In 1978 Johnny Waterman spent 145 days alone on the Southeast Spur of Mt. Hunter.
In 1966 two German climbers became stranded on the Petit Dru, a tooth of ice granite in the Alps above Chamoix, France.
To say that Royal Robbins invented and saved modern climbing in one fell swoop might be a stretch, but not much of one.
At 6,288 feet, Mount Washington’s height and features might not add up to much—but the mountain, the tallest in New Hampshire’s Presidential Range, hosts some of the only above-treeline terrain on the East Coast.
Ueli Steck was one of the finest alpinists in the world. This piece got a lot of flak, and I found myself scouring, word for word, the op-ed for weeks after it ran.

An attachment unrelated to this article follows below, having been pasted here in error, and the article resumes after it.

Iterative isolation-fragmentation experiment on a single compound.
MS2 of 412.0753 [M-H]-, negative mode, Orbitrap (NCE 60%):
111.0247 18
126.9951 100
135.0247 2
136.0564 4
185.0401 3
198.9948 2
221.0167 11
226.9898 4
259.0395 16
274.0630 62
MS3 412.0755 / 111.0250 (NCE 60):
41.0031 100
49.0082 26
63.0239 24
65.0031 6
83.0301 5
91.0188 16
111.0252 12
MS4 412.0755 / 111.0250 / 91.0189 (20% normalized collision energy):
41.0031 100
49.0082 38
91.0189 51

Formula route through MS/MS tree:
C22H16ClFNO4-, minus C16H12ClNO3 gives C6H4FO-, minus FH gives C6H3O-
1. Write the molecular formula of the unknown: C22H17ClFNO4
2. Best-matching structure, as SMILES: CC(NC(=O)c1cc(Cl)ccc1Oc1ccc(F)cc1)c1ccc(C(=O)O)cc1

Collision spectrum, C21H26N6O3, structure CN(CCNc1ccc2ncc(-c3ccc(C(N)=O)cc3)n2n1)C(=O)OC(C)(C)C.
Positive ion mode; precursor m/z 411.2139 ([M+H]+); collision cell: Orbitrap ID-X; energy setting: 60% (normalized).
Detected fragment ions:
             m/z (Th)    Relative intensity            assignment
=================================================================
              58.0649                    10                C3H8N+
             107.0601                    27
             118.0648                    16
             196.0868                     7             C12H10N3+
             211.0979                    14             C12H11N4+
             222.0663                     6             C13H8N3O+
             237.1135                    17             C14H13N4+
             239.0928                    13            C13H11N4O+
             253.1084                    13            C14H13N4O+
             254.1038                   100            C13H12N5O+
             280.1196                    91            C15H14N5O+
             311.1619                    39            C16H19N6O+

What does snotty French Symbolist Arthur Rimbaud have to do with outdoor adventure?
David Roberts, often referred to as the “dean of adventure writing,” is one the most prolific American climbing authors to date.
Could the record for New Hampshire’s burliest trail run—the AMC White Mountain Hut Traverse—have been set in 1963?
The trappings of the digital age follow a climber far north.